MERCER: State surplus really was much larger than shown
PIERRE -- State government's surplus was many millions of dollars more than the $24.2 million that was shifted into the reserve fund recently.
The Legislature with the governor's approval stashed extra money into budgets throughout state government so it wouldn't qualify as surplus.
Many of those actions took effect by law June 26, four days before the June 30 end of the 2013 budget year.
In many instances the money was placed into 2013 budgets as supplementary increases. Those moves were coupled with protection clauses.
The result was departments and agencies could carry forward unspent amounts to use in the 2014 budget year that began July 1, rather than have money revert to the reserve fund after June 30.
This is why some legislators argued, accurately, that reserves are much higher than what as reported by Gov. Dennis Daugaard's administration in the past week.
For example, in addition to the 2013-2014 carryovers throughout the government, the Department of Social Services was allowed to continue holding a special $20 million reserve of its own.
Stashing cash like that now is a widespread policy.
During a spring meeting of the Legislature's Executive Board, one of its members -- Sen. Deb Peters, R-Hartford, who chairs the Senate Appropriations Committee -- went so far as to say there wouldn't be any reversions from the 2013 budget.
She came very close to being exactly right.
This month, state departments and agencies turned back about $10.6 million from what they had been appropriated for fiscal 2013.
More than $9.7 million of those savings came just from Social Services, largely because demands for assistance programs were lower than budgeted. Another $573,000 came from the Department of Human Services.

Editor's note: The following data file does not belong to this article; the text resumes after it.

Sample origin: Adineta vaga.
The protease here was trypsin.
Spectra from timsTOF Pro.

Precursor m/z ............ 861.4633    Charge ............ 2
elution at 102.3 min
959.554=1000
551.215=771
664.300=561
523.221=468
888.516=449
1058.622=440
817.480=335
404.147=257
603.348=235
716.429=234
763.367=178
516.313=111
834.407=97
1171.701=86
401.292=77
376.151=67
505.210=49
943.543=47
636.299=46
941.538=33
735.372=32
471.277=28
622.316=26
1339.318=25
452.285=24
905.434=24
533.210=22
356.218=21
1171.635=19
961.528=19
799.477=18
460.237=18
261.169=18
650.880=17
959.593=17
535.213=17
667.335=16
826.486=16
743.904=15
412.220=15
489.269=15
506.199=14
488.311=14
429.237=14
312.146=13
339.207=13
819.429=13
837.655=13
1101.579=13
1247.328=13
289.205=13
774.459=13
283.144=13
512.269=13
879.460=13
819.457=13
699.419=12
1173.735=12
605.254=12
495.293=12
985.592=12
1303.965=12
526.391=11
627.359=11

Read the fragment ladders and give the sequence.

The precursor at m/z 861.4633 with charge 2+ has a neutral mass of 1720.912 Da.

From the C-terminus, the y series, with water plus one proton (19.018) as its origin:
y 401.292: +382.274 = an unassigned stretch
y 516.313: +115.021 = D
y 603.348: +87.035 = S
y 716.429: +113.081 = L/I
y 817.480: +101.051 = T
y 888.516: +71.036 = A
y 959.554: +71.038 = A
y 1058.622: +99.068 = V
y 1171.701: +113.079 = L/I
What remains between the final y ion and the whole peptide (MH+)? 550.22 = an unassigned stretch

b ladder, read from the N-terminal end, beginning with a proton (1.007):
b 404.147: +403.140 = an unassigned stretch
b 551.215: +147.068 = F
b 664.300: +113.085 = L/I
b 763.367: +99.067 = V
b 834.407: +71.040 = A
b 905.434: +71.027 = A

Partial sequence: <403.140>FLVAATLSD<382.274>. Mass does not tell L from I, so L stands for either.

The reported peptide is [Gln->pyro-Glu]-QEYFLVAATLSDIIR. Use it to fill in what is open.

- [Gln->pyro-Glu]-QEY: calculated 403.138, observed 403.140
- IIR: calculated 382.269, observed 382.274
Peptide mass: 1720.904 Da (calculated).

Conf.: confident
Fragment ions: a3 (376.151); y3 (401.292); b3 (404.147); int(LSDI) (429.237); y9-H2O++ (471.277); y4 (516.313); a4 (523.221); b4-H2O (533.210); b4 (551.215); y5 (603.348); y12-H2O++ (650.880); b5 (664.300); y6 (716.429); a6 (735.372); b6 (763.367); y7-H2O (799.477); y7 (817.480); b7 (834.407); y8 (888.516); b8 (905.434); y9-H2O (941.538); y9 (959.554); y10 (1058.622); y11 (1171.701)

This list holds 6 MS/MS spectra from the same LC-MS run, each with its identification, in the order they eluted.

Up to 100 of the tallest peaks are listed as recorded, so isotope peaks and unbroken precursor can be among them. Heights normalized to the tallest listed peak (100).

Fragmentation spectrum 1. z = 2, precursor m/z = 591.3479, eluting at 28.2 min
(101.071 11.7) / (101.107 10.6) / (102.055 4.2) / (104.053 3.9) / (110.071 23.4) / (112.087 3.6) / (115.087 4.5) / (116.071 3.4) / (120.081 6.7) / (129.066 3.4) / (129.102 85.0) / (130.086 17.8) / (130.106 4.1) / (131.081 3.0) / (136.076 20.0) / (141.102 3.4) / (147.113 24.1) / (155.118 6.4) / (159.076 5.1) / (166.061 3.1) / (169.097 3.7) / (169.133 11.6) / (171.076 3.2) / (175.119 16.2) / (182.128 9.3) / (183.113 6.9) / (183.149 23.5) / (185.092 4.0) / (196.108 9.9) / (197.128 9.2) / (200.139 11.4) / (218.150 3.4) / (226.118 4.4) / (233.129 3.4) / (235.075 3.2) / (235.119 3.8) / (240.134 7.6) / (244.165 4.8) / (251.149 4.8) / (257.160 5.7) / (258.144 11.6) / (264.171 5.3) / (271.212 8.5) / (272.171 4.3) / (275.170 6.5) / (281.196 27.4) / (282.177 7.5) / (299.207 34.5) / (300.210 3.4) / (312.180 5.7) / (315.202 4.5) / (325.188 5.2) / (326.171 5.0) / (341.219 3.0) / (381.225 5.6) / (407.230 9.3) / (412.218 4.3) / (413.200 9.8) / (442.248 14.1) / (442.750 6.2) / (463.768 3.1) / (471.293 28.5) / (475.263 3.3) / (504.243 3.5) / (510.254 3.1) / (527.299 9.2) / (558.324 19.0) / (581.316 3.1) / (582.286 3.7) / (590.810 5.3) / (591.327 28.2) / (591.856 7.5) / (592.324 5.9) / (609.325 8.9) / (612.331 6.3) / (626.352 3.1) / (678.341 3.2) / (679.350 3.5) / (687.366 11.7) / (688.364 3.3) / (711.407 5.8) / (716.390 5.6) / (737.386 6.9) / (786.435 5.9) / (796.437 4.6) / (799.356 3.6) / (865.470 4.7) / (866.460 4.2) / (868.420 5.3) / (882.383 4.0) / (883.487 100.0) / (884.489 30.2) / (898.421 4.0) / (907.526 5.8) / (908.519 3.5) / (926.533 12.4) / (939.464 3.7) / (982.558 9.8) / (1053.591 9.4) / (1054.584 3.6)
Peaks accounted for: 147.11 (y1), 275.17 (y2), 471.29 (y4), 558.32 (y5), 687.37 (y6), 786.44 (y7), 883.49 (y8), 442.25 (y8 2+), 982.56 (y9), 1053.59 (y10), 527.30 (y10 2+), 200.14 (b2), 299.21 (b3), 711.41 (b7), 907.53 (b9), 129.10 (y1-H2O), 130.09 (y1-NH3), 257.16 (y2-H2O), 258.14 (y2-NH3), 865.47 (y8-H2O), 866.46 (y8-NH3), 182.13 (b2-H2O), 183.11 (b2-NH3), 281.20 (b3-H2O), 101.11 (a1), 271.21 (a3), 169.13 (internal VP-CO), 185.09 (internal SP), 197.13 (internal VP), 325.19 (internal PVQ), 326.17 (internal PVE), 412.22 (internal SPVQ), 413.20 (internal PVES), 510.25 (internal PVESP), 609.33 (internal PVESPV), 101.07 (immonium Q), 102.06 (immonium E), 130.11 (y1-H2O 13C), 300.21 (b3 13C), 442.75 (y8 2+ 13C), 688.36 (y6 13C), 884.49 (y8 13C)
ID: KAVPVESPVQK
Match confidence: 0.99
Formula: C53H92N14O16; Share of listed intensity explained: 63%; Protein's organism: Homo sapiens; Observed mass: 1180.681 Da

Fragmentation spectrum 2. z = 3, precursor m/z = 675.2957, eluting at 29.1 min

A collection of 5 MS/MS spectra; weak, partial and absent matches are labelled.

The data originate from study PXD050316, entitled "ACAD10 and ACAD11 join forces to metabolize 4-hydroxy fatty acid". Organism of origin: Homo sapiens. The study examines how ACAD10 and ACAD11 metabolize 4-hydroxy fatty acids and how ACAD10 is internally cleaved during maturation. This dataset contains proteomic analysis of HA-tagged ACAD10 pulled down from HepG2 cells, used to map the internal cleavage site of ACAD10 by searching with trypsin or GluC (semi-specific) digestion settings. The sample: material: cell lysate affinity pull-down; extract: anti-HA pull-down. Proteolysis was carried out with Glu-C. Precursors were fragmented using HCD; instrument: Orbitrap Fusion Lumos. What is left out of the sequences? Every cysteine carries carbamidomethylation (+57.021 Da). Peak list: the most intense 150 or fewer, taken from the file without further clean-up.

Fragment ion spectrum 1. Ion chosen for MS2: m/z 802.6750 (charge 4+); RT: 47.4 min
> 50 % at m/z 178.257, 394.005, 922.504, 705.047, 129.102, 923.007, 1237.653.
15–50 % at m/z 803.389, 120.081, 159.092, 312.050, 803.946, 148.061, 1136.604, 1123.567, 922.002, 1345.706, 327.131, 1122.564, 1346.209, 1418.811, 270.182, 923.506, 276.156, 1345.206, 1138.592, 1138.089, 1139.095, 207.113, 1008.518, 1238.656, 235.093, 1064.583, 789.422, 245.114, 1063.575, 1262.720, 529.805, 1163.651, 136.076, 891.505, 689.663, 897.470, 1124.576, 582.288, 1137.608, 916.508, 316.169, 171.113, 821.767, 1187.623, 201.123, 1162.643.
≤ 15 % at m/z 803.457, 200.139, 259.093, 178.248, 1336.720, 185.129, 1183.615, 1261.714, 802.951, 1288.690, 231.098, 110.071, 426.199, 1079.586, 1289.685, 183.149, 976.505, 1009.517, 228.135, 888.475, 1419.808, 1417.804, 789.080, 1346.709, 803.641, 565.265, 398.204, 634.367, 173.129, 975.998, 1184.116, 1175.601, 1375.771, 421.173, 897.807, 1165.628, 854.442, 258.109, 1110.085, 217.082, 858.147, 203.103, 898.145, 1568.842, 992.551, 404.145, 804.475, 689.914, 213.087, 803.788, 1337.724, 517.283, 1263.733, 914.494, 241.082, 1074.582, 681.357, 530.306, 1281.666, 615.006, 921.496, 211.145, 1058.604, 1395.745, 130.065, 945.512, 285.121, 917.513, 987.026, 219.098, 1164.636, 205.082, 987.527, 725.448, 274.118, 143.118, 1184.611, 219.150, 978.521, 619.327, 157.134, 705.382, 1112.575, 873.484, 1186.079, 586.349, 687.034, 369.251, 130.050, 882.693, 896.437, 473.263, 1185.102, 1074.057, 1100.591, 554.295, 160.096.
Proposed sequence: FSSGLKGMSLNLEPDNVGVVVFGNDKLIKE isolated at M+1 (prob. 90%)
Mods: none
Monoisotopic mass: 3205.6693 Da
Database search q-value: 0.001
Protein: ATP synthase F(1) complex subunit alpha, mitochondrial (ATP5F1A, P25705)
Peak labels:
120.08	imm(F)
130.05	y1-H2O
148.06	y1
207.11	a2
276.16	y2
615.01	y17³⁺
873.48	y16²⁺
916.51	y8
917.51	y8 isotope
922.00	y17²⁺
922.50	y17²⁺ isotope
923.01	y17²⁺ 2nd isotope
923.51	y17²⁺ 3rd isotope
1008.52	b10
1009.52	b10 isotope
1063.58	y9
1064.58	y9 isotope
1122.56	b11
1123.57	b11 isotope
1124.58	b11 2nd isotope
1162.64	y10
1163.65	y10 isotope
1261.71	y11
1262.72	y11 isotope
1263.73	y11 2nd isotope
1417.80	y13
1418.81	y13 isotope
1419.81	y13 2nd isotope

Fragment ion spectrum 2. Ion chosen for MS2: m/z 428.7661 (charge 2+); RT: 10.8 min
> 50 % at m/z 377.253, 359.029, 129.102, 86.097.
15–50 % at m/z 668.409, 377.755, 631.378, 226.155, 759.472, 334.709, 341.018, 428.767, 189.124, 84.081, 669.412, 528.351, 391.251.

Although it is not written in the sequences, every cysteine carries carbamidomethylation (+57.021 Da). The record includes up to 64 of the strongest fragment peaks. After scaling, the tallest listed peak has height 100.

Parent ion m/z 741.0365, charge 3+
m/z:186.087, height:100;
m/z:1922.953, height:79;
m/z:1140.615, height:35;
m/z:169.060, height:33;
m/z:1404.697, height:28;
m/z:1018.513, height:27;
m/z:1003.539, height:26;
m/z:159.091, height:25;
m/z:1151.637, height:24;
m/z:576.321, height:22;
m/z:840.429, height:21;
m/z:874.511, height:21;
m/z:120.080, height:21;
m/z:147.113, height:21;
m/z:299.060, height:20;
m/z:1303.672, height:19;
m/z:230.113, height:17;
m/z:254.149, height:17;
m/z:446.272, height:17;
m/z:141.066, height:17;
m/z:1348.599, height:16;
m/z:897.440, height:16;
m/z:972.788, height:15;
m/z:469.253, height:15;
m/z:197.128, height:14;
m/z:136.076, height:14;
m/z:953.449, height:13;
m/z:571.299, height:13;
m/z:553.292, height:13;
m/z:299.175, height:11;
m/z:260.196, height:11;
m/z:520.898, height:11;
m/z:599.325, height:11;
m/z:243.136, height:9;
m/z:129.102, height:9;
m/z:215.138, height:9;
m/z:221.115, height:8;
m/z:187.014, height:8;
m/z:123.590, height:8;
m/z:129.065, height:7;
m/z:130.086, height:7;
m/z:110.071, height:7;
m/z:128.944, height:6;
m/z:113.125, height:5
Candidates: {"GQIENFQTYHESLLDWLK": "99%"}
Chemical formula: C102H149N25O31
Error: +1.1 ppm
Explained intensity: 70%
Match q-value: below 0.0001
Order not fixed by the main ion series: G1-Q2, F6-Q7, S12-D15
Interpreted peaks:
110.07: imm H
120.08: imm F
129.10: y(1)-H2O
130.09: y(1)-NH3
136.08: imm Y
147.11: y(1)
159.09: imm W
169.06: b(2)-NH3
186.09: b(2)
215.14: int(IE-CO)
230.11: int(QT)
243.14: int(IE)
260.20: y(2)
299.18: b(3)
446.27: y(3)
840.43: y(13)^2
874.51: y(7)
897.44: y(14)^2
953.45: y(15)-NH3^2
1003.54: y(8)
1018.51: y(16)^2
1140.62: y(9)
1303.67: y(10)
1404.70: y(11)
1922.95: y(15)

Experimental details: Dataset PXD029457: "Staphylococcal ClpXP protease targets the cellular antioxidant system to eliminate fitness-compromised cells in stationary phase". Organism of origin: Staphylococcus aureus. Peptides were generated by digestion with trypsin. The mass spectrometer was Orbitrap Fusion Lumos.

No other department or agency or branch turned back more than $74,000. Many reverted nothing or only a few dollars.
Legislators meanwhile found sizable amounts to appropriate for other purposes, such as:
--About $5.8 million of general funds for bonuses to Medicaid services providers;
--$4 million to the troubled retirement system of the old state cement plant;
--$500,000 for economic development in the university system;
--$1 million into the railroad development fund;
--$4 million to the Future Fund for economic development; and
--$2 million to the authority that oversees the Homestake underground lab complex.
In one piece of legislation almost $1 million carried forward without any identified purpose other than to be used in 2014.
Millions were allocated to cover rising costs of self-insurance in state government, including $2 million for the universities that otherwise would have most likely come from higher tuition and fees.
There was $1.5 million added to a state trust fund with the intent to pay for scholarships in areas where teachers are critically needed. Another $1.5 million went into the trust to fund need-based scholarships for college students.
Meanwhile the official state budget reserve fund now has a balance of $95.3 million, a record amount, after the $24.2 million of remaining surplus was transferred there. In reality, the surplus easily could be $20 million to $40 million larger.